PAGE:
The issue of AGR dues has been 2020’s central point of economic discussion – other than COVID 19s economic impact – for many Indian industries. Its explanation is supposed to be simple: your telecom company earns yearly revenue, a percentage of which has to be paid as a yearly license fee to the DOT. However, whether due to department’s laziness to make the telecom industries understand what counts as “revenue” or due to industries’ rather lose interpretation of that word; the two entities – DOT and telecom – are now locked in a legal battle for the last 15 years. That battle is now resolved – with some one of India’s biggest telecom industries teetering on the edge of becoming obsolete.
The birth of AGR revenue sharing
To the non-financial minded out there, AGR refers to Adjusted Gross Revenue. It is on its basis that Department of Telecommunication calculates the levy to be imposed on the telecom license holding companies. It’s a revenue sharing model of paying yearly license fee that was introduced in 1999
Before this model of revenue sharing, there was “fixed license fee”. The National Telecom Policy of 1994 specified a fixed license fee that telecom operators had to pay on an yearly basis. Being too high fee, a lot of telecom industries objected — giving rise to a new, revenue sharing model 5 years later (1999).
1. Bharti Airtel owes INR 21,682 Crore of License Fee to DoT and
2. Vodafone Idea owes INR 28,309 Crore of License Fee to the DoT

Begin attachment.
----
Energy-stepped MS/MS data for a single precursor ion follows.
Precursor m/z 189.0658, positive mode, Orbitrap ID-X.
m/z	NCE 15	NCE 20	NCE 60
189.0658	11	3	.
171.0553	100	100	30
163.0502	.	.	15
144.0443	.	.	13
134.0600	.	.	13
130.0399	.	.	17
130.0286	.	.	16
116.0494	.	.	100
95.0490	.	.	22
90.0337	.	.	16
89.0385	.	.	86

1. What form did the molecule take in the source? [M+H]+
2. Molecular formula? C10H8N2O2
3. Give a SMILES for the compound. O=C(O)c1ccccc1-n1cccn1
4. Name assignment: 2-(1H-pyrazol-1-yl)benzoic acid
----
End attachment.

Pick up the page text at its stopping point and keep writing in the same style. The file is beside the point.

And these two telcos owe the bulk of more than INR 92,000 Crores that are collectively owed to DOT by Airtel, Vodafone, MTNL, BSNL, Tata Teleservices and other unfortunate telecom entities. How did it get to this point?
Difference in perceived definitions of AGR
Before discussing the actual battle between the two entities – DOT and telecom industries, let’s first look at their perceived definition of AGR dues:
Definition of AGR according to the telecom companies
As per the Telecom companies, AGR or Adjusted Gross Revenue should only include revenue earned through the core operations that can be either or both of the two following services:
1. Telecommunication Services.
2. Internet Services
Anything beyond that – at least as per telecom industries – should not be counted among the services to be included in calculating AGR.
Definition of AGR according to Department of Telecommunication
As per the Department of Telecommunication (DOT), the definition of AGR can include the following sources of revenue:
1. Sale of assets
2. Interest on deposits
3. Income of Rental
4. And other sources
To get the gist of it: Suppose you are an telecom and internet service provider and other than providing internet and/or telecommunication services, you supplement your income through selling equipment, investments, selling assets, rental etc. then, the department of telecommunication has the right to include them in their definition of adjusted Gross Revenue.
The start of a 15 year battle
15 years ago, in 2005, Cellular Operators Associations of India (COAI) challenged the DOT’s perceived definition of AGR in the TDSAT (Telecom Disputes and Settlement Tribunal). 10 years later, in 2015, TDSAT ruled in COAI’s favour, ensuring that the telecom company’s perceived definition holds.
However, that victory was short-lived, for the Department of Telecommunication appealed against that judgement – in the highest court of India (Supreme Court).
The final Judgement of DOT vs. Telcos
The final judgement came in 2019 where the Supreme Court overturned TDSAT’s judgement and favoured the Department of telecommunication – creating vast dues that the telecom companies now owe to the government.